Why do so many traditional performance-based contracts end in tears? Frequently such deals generate nothing but suspicion, acrimony and confrontation. Suppliers often complain that they have been bashed over the head with a mallet, reduced to a degrading form of industrial serfdom, while the client feels aggrieved that the supplier hasn’t delivered the cost reductions or innovation promised. Even if the contract somehow runs its course, both parties are desperate to end their excruciatingly painful relationship.
There must be a better way, surely. After all, if you always do what you always did, don’t be surprised if you always get what you always got. In other words, if you continue to adhere to traditional performance-based contracts, the likelihood is you are setting yourself up for failure. That’s because they are based on two opposing objectives, explains Vince Edge, EMEA senior manager for supplier governance for Johnson & Johnson, the healthcare, medical device and consumer goods group. “The client wants innovation and cost reduction, while the outsource partner wants an increase in revenues, on which the size of their management fee will be determined,” he says.
Inevitably that lack of shared vision and objectives can sometimes lead to acrimony and break-up. A new contractor is eventually engaged and the whole process begins again. It is a grim cycle that Edge is all too familiar with. He has been managing such outsourced contracts for close on 20 years, either directly or on behalf of various global companies, including previously at Virgin Media. A self-confessed “toughie”, he once thought, like many others who hold similar positions, that it was his job to crack the whip and micro-manage suppliers until he underwent something of a damascene conversion several years ago after upsetting an employee of a supplier, who has since become a close friend. “I suddenly realised just how unsupportive my behaviour was and that there must be a better way, so I decided I would go and find out.”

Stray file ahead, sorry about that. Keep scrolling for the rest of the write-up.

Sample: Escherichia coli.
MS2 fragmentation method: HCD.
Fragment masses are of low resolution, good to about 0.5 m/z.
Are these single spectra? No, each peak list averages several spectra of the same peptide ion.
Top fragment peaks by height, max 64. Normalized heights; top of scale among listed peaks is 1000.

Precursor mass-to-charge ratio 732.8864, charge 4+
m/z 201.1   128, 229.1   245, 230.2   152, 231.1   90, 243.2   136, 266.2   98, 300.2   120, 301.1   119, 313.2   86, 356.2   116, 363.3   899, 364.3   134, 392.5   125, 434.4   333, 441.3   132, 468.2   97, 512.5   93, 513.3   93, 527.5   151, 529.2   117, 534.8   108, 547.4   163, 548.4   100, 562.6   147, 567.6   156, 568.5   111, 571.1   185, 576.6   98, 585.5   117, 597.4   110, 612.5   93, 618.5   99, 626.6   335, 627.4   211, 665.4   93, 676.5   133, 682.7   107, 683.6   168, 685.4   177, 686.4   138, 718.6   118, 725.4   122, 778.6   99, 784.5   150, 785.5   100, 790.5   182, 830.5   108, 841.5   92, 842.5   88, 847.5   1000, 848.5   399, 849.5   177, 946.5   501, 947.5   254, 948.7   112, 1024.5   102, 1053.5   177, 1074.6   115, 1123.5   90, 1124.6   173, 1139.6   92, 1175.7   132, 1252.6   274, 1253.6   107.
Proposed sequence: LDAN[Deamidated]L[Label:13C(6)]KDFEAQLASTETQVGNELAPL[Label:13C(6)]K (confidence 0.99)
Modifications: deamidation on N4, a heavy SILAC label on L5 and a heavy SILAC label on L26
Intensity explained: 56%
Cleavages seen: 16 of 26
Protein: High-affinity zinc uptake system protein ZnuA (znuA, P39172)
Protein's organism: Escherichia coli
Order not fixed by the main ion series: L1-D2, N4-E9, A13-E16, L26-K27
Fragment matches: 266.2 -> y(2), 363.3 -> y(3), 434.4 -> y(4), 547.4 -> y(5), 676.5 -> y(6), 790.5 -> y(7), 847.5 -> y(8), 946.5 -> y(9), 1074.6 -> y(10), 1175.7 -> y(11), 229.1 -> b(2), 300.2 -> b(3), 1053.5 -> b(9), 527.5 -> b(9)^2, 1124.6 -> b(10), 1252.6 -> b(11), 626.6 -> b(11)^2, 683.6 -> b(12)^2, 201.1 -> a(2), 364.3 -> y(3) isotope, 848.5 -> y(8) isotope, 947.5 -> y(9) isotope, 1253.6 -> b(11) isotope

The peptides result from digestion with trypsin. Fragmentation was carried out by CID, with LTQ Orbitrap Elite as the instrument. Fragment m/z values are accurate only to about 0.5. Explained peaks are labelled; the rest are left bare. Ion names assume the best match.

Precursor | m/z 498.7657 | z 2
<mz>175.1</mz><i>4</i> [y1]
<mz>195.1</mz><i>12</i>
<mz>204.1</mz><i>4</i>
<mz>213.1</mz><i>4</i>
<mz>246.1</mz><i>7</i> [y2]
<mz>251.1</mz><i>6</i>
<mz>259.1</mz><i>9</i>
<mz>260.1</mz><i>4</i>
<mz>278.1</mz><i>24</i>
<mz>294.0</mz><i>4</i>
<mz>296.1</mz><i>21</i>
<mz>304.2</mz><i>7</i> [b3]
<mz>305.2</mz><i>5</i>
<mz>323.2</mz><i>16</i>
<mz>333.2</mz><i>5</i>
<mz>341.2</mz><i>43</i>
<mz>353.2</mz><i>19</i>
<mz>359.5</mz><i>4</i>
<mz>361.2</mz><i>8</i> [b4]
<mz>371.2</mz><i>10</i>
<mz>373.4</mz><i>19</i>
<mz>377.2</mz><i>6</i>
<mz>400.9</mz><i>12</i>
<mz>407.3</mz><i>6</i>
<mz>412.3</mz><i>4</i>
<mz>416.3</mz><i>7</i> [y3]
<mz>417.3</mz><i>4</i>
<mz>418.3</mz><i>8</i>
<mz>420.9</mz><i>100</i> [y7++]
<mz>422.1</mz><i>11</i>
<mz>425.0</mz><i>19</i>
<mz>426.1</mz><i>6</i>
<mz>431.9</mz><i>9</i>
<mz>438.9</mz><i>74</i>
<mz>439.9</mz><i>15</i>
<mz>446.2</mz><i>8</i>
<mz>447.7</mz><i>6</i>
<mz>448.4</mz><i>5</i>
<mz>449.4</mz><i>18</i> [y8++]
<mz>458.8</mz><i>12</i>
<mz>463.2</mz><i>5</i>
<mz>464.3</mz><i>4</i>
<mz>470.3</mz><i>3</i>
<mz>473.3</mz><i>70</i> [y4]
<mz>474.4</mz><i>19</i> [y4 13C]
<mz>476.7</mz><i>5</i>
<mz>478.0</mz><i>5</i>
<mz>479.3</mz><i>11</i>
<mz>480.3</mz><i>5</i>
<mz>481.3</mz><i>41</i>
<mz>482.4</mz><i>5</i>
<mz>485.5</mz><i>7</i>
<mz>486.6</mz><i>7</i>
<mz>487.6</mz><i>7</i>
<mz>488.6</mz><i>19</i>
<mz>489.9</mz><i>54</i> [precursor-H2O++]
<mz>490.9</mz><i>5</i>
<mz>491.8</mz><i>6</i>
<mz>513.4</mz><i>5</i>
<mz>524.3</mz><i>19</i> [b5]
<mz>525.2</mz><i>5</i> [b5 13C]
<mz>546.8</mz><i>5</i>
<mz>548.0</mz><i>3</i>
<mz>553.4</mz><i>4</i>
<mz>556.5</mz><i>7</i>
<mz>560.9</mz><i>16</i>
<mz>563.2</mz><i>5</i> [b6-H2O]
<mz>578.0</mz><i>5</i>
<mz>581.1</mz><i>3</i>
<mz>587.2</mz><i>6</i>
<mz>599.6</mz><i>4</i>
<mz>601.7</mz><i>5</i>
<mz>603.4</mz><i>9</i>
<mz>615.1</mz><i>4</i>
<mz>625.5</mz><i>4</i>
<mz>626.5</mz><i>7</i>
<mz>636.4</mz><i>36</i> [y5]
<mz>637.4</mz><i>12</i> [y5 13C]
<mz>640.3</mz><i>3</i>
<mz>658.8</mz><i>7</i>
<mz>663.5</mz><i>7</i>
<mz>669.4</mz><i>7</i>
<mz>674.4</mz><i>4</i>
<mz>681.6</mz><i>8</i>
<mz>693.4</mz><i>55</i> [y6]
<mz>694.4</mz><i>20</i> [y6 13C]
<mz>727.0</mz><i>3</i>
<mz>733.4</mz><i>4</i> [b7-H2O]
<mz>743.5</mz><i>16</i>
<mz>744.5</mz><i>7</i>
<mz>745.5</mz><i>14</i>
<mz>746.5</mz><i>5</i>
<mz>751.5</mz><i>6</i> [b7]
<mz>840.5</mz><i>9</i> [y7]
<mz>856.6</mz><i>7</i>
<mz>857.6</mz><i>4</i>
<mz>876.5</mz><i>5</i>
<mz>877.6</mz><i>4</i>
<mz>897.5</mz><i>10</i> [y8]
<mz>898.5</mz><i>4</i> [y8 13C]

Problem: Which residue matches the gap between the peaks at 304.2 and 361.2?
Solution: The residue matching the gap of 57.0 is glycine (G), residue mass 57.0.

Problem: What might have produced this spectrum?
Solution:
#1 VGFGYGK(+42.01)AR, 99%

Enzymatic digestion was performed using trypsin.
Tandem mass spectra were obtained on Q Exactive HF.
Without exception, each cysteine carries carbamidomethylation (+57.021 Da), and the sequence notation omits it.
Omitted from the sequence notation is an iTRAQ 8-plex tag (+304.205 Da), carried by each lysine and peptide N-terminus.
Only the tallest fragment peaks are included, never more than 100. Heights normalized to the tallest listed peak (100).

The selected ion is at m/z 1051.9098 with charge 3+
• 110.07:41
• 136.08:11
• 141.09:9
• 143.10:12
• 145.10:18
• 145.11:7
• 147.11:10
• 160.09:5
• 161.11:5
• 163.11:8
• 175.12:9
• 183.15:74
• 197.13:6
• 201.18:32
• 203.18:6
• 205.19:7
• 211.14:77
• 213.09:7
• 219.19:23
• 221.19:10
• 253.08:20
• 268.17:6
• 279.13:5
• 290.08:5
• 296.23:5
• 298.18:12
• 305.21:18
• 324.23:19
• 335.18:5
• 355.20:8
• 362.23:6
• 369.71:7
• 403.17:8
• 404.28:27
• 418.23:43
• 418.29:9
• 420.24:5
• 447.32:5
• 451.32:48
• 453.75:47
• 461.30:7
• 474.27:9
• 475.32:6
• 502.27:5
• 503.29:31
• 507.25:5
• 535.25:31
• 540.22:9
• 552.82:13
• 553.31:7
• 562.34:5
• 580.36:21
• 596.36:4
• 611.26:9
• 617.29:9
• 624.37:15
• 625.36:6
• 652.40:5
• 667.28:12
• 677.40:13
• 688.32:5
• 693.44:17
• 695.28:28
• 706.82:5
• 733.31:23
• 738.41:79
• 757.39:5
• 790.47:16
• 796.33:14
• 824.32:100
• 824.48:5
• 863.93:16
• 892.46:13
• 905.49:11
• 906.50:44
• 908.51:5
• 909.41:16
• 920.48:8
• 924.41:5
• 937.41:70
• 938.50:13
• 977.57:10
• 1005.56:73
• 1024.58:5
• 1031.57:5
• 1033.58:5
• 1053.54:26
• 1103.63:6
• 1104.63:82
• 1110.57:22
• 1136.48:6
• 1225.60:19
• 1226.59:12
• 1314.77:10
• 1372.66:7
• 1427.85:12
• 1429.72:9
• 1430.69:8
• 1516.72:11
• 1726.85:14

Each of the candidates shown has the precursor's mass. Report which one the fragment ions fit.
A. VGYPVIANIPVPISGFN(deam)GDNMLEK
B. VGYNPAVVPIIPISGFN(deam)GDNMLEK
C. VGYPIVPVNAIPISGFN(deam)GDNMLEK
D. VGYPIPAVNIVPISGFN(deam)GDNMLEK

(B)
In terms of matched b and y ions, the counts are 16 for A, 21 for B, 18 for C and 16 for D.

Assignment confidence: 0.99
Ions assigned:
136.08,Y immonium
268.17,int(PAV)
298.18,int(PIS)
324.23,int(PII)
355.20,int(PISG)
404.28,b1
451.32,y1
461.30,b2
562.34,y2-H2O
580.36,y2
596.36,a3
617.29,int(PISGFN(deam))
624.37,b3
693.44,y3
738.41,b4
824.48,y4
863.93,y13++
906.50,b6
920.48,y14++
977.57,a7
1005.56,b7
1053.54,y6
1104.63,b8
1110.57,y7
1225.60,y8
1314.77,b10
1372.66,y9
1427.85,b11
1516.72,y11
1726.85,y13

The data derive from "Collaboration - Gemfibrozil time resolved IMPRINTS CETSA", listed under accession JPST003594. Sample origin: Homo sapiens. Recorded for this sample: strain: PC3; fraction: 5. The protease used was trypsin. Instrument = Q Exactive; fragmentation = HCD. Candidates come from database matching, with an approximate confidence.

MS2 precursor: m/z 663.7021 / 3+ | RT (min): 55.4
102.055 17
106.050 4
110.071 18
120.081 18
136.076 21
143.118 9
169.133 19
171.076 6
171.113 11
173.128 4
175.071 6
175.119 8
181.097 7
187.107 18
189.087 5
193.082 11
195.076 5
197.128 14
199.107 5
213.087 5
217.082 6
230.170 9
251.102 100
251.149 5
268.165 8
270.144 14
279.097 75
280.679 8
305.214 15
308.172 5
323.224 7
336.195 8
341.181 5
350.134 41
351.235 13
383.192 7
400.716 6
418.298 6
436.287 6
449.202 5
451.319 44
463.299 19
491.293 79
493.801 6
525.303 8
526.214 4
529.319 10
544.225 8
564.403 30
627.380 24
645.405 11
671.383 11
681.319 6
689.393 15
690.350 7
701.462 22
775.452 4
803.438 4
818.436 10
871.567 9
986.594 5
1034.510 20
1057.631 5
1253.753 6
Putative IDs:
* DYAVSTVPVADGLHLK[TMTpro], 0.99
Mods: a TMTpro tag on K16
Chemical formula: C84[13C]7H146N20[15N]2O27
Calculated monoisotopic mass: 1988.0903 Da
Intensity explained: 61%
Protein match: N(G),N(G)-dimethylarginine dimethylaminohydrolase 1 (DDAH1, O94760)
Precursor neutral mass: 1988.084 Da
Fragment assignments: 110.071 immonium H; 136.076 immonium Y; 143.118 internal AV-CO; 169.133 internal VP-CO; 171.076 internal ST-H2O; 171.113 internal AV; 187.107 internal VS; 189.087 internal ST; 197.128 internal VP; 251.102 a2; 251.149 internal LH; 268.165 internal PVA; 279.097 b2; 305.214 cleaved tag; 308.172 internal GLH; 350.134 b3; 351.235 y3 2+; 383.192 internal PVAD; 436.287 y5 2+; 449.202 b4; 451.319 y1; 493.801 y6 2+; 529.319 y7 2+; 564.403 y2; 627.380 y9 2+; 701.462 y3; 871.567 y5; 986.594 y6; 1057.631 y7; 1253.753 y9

The desire to create a more supportive environment where more positive relationships could flourish was just the start as Edge embarked upon his journey towards vested contracts. He is now a certified deal architect graduating through the University of Tennessee’s Executive Education programme. Controversially, the journey often begins with a long, hard look at the way retained organisations, brought in to manage outsourced relationships, conducts themselves. “In many of the cases where relationships go awry, it all boils down to the way that the retained organisation, the team directly employed by the client to manage the outsource partner, had conducted itself with during the relationship,” asserts Edge.
The behaviour of the retained organisation has a direct impact on the performance of the supplier, as does the company culture of the client. These factors, when not aligned or supportive of the relationship, result in the perception that the service provider is not performing. Even if they are performing, sometimes that gets overlooked as a result of the poor relationship. “If your KPIs are green but the internal noise from your retrained organisation says your partners are not performing, it may be time to take a look at the behaviours of your retained organisation rather than your outsource partner,” says Edge. “The key here is to look at how they interact with the service provider: do they take a supportive or an overly directive approach?”